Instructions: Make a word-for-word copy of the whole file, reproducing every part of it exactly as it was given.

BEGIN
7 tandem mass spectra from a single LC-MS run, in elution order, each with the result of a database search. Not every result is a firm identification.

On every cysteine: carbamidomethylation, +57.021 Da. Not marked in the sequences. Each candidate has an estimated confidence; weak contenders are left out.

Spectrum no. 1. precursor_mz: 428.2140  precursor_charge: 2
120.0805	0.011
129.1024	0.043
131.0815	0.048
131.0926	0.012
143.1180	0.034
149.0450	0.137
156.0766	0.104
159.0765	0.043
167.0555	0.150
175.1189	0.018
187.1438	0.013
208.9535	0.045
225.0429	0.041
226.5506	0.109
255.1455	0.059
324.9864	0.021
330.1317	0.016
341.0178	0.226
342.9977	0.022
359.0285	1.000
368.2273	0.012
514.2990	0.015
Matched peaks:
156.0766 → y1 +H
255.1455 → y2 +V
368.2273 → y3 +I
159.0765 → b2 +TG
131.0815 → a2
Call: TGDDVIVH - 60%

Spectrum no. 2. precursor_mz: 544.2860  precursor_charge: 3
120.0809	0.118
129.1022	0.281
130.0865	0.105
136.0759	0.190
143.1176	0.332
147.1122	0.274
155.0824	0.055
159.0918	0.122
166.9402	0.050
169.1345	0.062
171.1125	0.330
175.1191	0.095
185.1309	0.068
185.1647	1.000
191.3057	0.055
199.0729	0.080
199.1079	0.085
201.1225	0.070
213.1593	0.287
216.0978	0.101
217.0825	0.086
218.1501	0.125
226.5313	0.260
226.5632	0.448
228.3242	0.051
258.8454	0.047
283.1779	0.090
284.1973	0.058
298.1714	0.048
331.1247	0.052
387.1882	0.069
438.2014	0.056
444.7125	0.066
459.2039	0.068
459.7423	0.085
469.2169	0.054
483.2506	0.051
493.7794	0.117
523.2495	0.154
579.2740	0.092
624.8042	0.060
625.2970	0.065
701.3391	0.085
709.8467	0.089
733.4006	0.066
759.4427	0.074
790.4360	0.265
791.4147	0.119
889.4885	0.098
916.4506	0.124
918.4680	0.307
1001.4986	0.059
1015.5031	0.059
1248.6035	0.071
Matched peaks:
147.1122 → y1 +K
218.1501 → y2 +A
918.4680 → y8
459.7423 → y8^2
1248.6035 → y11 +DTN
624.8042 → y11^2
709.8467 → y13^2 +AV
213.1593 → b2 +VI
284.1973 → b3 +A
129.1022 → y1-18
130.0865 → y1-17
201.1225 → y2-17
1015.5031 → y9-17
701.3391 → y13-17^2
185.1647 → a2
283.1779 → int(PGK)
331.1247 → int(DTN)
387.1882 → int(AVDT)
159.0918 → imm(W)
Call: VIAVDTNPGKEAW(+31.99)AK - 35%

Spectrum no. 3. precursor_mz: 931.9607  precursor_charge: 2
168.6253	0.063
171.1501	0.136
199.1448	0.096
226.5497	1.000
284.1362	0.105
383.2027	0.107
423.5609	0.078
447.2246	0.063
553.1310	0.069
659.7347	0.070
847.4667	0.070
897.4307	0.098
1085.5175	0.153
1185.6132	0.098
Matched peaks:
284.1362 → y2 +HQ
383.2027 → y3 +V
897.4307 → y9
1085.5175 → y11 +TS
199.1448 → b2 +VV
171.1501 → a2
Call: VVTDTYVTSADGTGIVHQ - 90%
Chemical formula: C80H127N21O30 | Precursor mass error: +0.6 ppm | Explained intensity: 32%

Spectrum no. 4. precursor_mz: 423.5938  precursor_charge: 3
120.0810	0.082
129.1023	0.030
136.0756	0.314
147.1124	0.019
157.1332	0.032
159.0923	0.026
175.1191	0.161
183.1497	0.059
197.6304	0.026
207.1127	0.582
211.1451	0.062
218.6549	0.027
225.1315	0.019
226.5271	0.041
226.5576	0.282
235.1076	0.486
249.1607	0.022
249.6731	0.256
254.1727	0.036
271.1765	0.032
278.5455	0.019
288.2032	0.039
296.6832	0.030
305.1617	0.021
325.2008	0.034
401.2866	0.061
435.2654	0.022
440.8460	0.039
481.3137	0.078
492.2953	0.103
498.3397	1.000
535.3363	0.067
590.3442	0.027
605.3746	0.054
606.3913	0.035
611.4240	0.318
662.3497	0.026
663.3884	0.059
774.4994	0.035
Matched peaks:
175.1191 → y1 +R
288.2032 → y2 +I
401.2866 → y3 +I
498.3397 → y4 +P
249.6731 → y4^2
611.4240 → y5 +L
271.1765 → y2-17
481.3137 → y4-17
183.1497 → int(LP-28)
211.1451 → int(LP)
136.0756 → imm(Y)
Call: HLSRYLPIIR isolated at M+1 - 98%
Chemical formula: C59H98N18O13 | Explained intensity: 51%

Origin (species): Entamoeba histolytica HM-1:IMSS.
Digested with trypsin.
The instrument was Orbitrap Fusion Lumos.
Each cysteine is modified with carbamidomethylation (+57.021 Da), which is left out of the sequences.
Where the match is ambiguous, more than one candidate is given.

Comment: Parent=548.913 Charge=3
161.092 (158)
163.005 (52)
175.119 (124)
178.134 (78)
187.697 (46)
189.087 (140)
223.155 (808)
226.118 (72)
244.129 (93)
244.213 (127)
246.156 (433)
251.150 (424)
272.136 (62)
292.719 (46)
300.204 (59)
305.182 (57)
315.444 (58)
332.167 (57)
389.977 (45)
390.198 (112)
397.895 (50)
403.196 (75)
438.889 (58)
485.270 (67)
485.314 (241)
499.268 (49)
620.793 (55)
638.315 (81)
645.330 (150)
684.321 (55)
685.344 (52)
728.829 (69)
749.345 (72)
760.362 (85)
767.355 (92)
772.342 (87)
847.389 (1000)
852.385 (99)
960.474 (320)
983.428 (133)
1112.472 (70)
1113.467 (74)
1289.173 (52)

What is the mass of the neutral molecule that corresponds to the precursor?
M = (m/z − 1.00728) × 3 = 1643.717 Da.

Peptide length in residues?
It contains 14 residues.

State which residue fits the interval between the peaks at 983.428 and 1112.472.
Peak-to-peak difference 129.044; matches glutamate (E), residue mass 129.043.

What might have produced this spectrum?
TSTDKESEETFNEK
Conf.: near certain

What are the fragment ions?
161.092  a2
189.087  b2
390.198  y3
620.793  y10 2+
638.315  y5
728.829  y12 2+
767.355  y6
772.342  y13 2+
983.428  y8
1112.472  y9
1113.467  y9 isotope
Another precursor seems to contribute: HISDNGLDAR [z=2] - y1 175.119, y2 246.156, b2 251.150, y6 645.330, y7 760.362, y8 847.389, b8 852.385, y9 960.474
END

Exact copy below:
7 tandem mass spectra from a single LC-MS run, in elution order, each with the result of a database search. Not every result is a firm identification.

On every cysteine: carbamidomethylation, +57.021 Da. Not marked in the sequences. Each candidate has an estimated confidence; weak contenders are left out.

Spectrum no. 1. precursor_mz: 428.2140  precursor_charge: 2
120.0805	0.011
129.1024	0.043
131.0815	0.048
131.0926	0.012
143.1180	0.034
149.0450	0.137
156.0766	0.104
159.0765	0.043
167.0555	0.150
175.1189	0.018
187.1438	0.013
208.9535	0.045
225.0429	0.041
226.5506	0.109
255.1455	0.059
324.9864	0.021
330.1317	0.016
341.0178	0.226
342.9977	0.022
359.0285	1.000
368.2273	0.012
514.2990	0.015
Matched peaks:
156.0766 → y1 +H
255.1455 → y2 +V
368.2273 → y3 +I
159.0765 → b2 +TG
131.0815 → a2
Call: TGDDVIVH - 60%

Spectrum no. 2. precursor_mz: 544.2860  precursor_charge: 3
120.0809	0.118
129.1022	0.281
130.0865	0.105
136.0759	0.190
143.1176	0.332
147.1122	0.274
155.0824	0.055
159.0918	0.122
166.9402	0.050
169.1345	0.062
171.1125	0.330
175.1191	0.095
185.1309	0.068
185.1647	1.000
191.3057	0.055
199.0729	0.080
199.1079	0.085
201.1225	0.070
213.1593	0.287
216.0978	0.101
217.0825	0.086
218.1501	0.125
226.5313	0.260
226.5632	0.448
228.3242	0.051
258.8454	0.047
283.1779	0.090
284.1973	0.058
298.1714	0.048
331.1247	0.052
387.1882	0.069
438.2014	0.056
444.7125	0.066
459.2039	0.068
459.7423	0.085
469.2169	0.054
483.2506	0.051
493.7794	0.117
523.2495	0.154
579.2740	0.092
624.8042	0.060
625.2970	0.065
701.3391	0.085
709.8467	0.089
733.4006	0.066
759.4427	0.074
790.4360	0.265
791.4147	0.119
889.4885	0.098
916.4506	0.124
918.4680	0.307
1001.4986	0.059
1015.5031	0.059
1248.6035	0.071
Matched peaks:
147.1122 → y1 +K
218.1501 → y2 +A
918.4680 → y8
459.7423 → y8^2
1248.6035 → y11 +DTN
624.8042 → y11^2
709.8467 → y13^2 +AV
213.1593 → b2 +VI
284.1973 → b3 +A
129.1022 → y1-18
130.0865 → y1-17
201.1225 → y2-17
1015.5031 → y9-17
701.3391 → y13-17^2
185.1647 → a2
283.1779 → int(PGK)
331.1247 → int(DTN)
387.1882 → int(AVDT)
159.0918 → imm(W)
Call: VIAVDTNPGKEAW(+31.99)AK - 35%

Spectrum no. 3. precursor_mz: 931.9607  precursor_charge: 2
168.6253	0.063
171.1501	0.136
199.1448	0.096
226.5497	1.000
284.1362	0.105
383.2027	0.107
423.5609	0.078
447.2246	0.063
553.1310	0.069
659.7347	0.070
847.4667	0.070
897.4307	0.098
1085.5175	0.153
1185.6132	0.098
Matched peaks:
284.1362 → y2 +HQ
383.2027 → y3 +V
897.4307 → y9
1085.5175 → y11 +TS
199.1448 → b2 +VV
171.1501 → a2
Call: VVTDTYVTSADGTGIVHQ - 90%
Chemical formula: C80H127N21O30 | Precursor mass error: +0.6 ppm | Explained intensity: 32%

Spectrum no. 4. precursor_mz: 423.5938  precursor_charge: 3
120.0810	0.082
129.1023	0.030
136.0756	0.314
147.1124	0.019
157.1332	0.032
159.0923	0.026
175.1191	0.161
183.1497	0.059
197.6304	0.026
207.1127	0.582
211.1451	0.062
218.6549	0.027
225.1315	0.019
226.5271	0.041
226.5576	0.282
235.1076	0.486
249.1607	0.022
249.6731	0.256
254.1727	0.036
271.1765	0.032
278.5455	0.019
288.2032	0.039
296.6832	0.030
305.1617	0.021
325.2008	0.034
401.2866	0.061
435.2654	0.022
440.8460	0.039
481.3137	0.078
492.2953	0.103
498.3397	1.000
535.3363	0.067
590.3442	0.027
605.3746	0.054
606.3913	0.035
611.4240	0.318
662.3497	0.026
663.3884	0.059
774.4994	0.035
Matched peaks:
175.1191 → y1 +R
288.2032 → y2 +I
401.2866 → y3 +I
498.3397 → y4 +P
249.6731 → y4^2
611.4240 → y5 +L
271.1765 → y2-17
481.3137 → y4-17
183.1497 → int(LP-28)
211.1451 → int(LP)
136.0756 → imm(Y)
Call: HLSRYLPIIR isolated at M+1 - 98%
Chemical formula: C59H98N18O13 | Explained intensity: 51%

Origin (species): Entamoeba histolytica HM-1:IMSS.
Digested with trypsin.
The instrument was Orbitrap Fusion Lumos.
Each cysteine is modified with carbamidomethylation (+57.021 Da), which is left out of the sequences.
Where the match is ambiguous, more than one candidate is given.

Comment: Parent=548.913 Charge=3
161.092 (158)
163.005 (52)
175.119 (124)
178.134 (78)
187.697 (46)
189.087 (140)
223.155 (808)
226.118 (72)
244.129 (93)
244.213 (127)
246.156 (433)
251.150 (424)
272.136 (62)
292.719 (46)
300.204 (59)
305.182 (57)
315.444 (58)
332.167 (57)
389.977 (45)
390.198 (112)
397.895 (50)
403.196 (75)
438.889 (58)
485.270 (67)
485.314 (241)
499.268 (49)
620.793 (55)
638.315 (81)
645.330 (150)
684.321 (55)
685.344 (52)
728.829 (69)
749.345 (72)
760.362 (85)
767.355 (92)
772.342 (87)
847.389 (1000)
852.385 (99)
960.474 (320)
983.428 (133)
1112.472 (70)
1113.467 (74)
1289.173 (52)

What is the mass of the neutral molecule that corresponds to the precursor?
M = (m/z − 1.00728) × 3 = 1643.717 Da.

Peptide length in residues?
It contains 14 residues.

State which residue fits the interval between the peaks at 983.428 and 1112.472.
Peak-to-peak difference 129.044; matches glutamate (E), residue mass 129.043.

What might have produced this spectrum?
TSTDKESEETFNEK
Conf.: near certain

What are the fragment ions?
161.092  a2
189.087  b2
390.198  y3
620.793  y10 2+
638.315  y5
728.829  y12 2+
767.355  y6
772.342  y13 2+
983.428  y8
1112.472  y9
1113.467  y9 isotope
Another precursor seems to contribute: HISDNGLDAR [z=2] - y1 175.119, y2 246.156, b2 251.150, y6 645.330, y7 760.362, y8 847.389, b8 852.385, y9 960.474